# An introduction to ergodic theory - Walters P.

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Diagramatically the basis has the form

/o = l

â– - tV/ÑŒ ^Tlfufu UTfu Urfit â€¢ â€¢ â€¢

..., Ð¸Ñ‚Ð³/2, Urfh fiy â€¢ â€¢ â–

We shall show in Â§4.9 that every Kolmogorov automorphism has countable Lebesgue spectrum. This implies that every Bernoulli shift has countable Lebesgue spectrum. We shall now indicate why the two-sdied (i,i)-shift T has countable Lebesgue spectrum. Here the state space, {0,1} consists of two points each with measure A basis for the L2-space of the state space consists of the constant function 1 and the map {0,1} -* Ð¡ given by Â£ -*â€¢ enâ€œ, t e {0,1}. The transformation T acts on the direct product space X â€” {0,1}Z equipped with the product measure m. Since L2{m) is the tensor product the L2-space of the state space there is a basis for L2(m) of the form {9n,.....n> Â£ yÂ«i < Â«2 â€¢ â€¢ â€¢ < Â»,} u {1} where

' Sfâ€ž,.....â€žr({*i}) = eKilx-+x^+-+x"r\

Note that UTgni.....â€žr = g 1+n,.....1+Ilr. It is now clear that we can rename the

basis so that it has the form {U\f\i ^1,Â«eZ}u {1}.

One can use this method to show directly that the two-sided (p0,..., Pfc-J-shift has countable Lebesgue spectrum. It is also easy to give a direct proof that an ergodic automorphism A of a compact abelian metric group G has countable Lebesgue spectrum. The elements of the character group G form an orthonormal basis. The ergodicity of A implies that if Ñƒ e G and ÑƒÑ„ 1 then the collection {A"y\n e Z} consists of district characters. (Here A is the dual automorphism to A.) Therefore A has countable Lebesgue spectrum once it is shown that there are infinitely many district sets of the form {.4"y [ Ð¸ g Z} in G. This can be done by a simple group theory argument (Halmos [1] p, 54).

The following results are elementary.

Theorem 2.11. Any two invertible measure-preserving transformations with countable Lebesgue spectrum are spectrally isomorphic.

Proof. Let (X^SS^m,) i = 1, 2 be a probability space and let Tt\Xi -*â€¢ X-, be an invertible measure-preserving transformation. Suppose L2(has a basis {/0} u {UrJilj ^ L ne Z} where f0 = I and L1(m2) has a basis {g0} u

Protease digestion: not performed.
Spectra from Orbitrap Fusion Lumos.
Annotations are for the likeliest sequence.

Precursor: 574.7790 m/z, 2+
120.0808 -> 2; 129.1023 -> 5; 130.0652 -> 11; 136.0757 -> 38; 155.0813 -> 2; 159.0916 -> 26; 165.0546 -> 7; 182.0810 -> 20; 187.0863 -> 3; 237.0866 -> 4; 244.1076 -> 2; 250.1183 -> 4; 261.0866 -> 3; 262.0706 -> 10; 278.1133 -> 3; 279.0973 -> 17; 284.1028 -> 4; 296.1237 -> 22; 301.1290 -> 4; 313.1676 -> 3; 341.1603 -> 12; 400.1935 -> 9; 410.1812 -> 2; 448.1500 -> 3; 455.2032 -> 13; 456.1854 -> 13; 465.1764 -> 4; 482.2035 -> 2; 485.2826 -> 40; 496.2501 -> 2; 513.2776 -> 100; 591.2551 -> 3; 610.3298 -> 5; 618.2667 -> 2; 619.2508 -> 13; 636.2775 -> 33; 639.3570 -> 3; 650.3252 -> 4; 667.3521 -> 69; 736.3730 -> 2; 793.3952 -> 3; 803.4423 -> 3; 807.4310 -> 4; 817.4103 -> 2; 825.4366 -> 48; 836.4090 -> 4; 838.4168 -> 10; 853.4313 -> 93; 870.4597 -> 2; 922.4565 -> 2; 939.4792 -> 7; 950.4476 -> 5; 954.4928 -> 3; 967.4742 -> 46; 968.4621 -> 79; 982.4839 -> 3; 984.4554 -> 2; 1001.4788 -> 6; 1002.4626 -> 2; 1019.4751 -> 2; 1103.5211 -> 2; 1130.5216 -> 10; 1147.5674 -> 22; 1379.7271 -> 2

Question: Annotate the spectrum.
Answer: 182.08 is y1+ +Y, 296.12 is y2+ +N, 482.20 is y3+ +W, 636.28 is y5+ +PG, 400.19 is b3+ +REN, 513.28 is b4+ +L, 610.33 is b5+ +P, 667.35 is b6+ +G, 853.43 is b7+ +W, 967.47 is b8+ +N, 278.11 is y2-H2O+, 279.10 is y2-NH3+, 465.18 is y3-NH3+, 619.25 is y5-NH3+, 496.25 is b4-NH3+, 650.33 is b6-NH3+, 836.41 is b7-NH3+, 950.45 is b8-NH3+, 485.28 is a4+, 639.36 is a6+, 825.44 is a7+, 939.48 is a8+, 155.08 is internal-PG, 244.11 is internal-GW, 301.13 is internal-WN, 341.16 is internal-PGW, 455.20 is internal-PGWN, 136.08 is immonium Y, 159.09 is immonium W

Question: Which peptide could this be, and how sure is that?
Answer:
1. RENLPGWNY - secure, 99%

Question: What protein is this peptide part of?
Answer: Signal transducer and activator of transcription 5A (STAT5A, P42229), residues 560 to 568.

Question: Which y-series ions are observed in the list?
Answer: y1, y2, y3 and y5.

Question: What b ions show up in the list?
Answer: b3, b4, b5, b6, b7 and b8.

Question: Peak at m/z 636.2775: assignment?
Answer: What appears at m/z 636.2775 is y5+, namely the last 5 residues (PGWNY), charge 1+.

66

2 Isomorphism, Conjugacy, and Spcctial Isomorphism

{Uâ€™r^Ai ^ 1.H6 Z} where <jp s 1. Define W:L2(m2) -*â– L2(m,) by W(cj0) = /Ð¾. WWti9j) = U"r,fj an<i extend by linearity. Then WUTl = UTiW and T, and T2 are spectrally isomorphic. â–¡

It follows from this and the discussion above that any two Bernoulli shifts are spectrally isomorphic. This was known in 1943 and only when entropy was introduced by A. N. Kolmogorov in 1958 was it shown that there are non-isomorphic Bernoulli shifts (see Chapter 4).

Theorem 2.12. If a measure-preserving transformation T of a probability space (X Ð¨, in) has countable Lebesgue spectrum it is strong-mixing.

Proof. Let {/0} Ð¸ l.neZ} be a basis of L2(m) where f0 = 1.

Then if j, q> 0 lim,^ (Ð© Ð¾ Ð©/j. UkTf) = (UnTfm, 1)(1, UkTQ V/c, n e Z, since both sides are zero unless 7 = 9 = 0 and then both sides equal one. Fix Ðº and q and consider

= {/ e L\m)-. lim (Urrf, UkTf4) = (f, 1)(1, U%fq)

l p-'Â«3

Then ffk q is a closed subspace of L2(m) and contains the basis by the above calculation.. Hence Ð¯Ð¡Ðº-Ñ‡ = L2(m). Fix / g L2(m) and let

set = \g e L2(m): lim (l/f/, g) = (/, 1)(1, g)

(. p-<*>

Then is a closed subspace of L2(m), contains the basis by the above, and therefore is equal to L2{m). Hence

lim (l/f/, g) = (/, 1)(1, g) V/, g e L\m). â–¡

p~* CO

Â§2.6 Spcctral Invariants

Definition 2.10. A property P of measure-preserving transformations is a

(isomorphism

conjugacy invariant if the following holds: spectral

f isomorphic

Given Tl has P and T2 is ^conjugate to T1

[spectrally isomorphic

then T2 Ms property P.

Remark. A spectral invariant is a conjugacy invariant, and a conjugacy invariant is an isomorphism invariant.

jj2.6 Spcctral Invariants

67

The following shows that the properties we have considered up to now are spectral invariants.

Theorem 2 13. The following are spectral invariants of measure-preserving transformations: (1) ergodicity, (2) weak-mixmrp, (3) strong-mixing.

Proof â€¢"

(1) We know T is ergodic iff {/ e L2(m): UTf = /} is a one-dimensional subspace, and the latter condition is preserved under spectral isomorphism.

(2) We know T is weak-mixing iff 1 is the only eigenvalue and T is ergodic, and this is preserved under spectral isomorphism.

(3) Suppose WUTl= UTlW and Tj is strong-mixing. We have to show that

(Ð©Ð³Ðš Ðº) -Â»(A, 1)(1, k) VA, Ðº e LW

Since this is true if A is constant or if Ðº is constant, it suffices to consider the cases when (A, 1) = 0 = (Ðº, 1). Since T, is ergodic then T2 is ergodic by (1) and since W sends the invariant functions for T2 onto those for 7\ W maps the subspace of constants in L2{m2) onto the subspace of constants in L2(m{). So (Wh, 1) = 0 = (1, Wk). Since W preserves the inner product,

{Wr2h, Ðº) = (WU"Tlh, Wk) = (UnTl Wh, Wk) - 0

since Tj is strong-mixing. Therefore T2 is strong-mixing. â–¡

This theorem allows us to easily display non-spectrally isomorphic transformations. For example a non-ergodic transformation (such as a rotation of Ðš by a root of unity) cannot be spectrally isomorphic to an ergodic transformation (such as a rotation of Ðš by a non root of unity). Also a rotation of a compact group, which is not weak-mixing, cannot be spectrally isomorphic to an ergodic automorphism of a compact group because such automorphisms are weak-mixing.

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